Defining Equal Work for Equal Pay: Trade Unions, the Post Office, and the Battle for Wage Equity in World War II

Saturday, January 3, 2015: 8:30 AM
Concourse H (New York Hilton)
Mark Crowley, University of Wuhan
Equal pay for women has received considerable attention from scholars of British history that illustrate some of the difficulties faced by women to achieve improved working conditions and pay during WWII. This paper uses the Post Office as a case study to examine how this department helped push the government towards exploring a variety of options not only to provide equal pay for women after the war but also the long-term revision of sexual barriers inhibiting women’s employment in so-called ‘skilled areas’ of the labour market that were dominated by men. The Post Office was used as an institution to improve women’s pay in the public service and secure long-term improvements and opportunities for women. The Post Office has received little attention from scholars of wartime Britain despite the fact that it was the single largest employer of women in wartime. Over 100,000 women worked for the Post Office in every area of service. The Post Office created a variety of opportunities and challenges as women workers were central to every aspect of Post Office work and the wider war effort.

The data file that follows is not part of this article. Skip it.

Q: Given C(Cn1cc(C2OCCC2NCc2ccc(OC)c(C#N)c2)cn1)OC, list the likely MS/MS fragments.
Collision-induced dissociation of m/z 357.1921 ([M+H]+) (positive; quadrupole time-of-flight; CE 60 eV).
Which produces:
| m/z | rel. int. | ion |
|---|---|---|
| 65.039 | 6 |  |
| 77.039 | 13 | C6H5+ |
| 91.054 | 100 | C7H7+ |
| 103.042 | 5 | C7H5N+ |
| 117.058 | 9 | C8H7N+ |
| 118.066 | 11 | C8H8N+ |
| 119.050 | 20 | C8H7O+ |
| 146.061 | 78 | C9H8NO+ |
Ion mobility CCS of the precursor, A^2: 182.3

This paper re-examines the wartime campaign for equal pay for women in the public service. Using a variety of government and trade union material, the study examines the major driving forces behind the campaign and the precedents cited to support the adoption of wage equality. Although women did not achieve wage equality during WWII, the changes adopted by the Post Office improved pay and conditions for women and reduced the inequalities between male and female workers in ways that were long-lasting and enduring.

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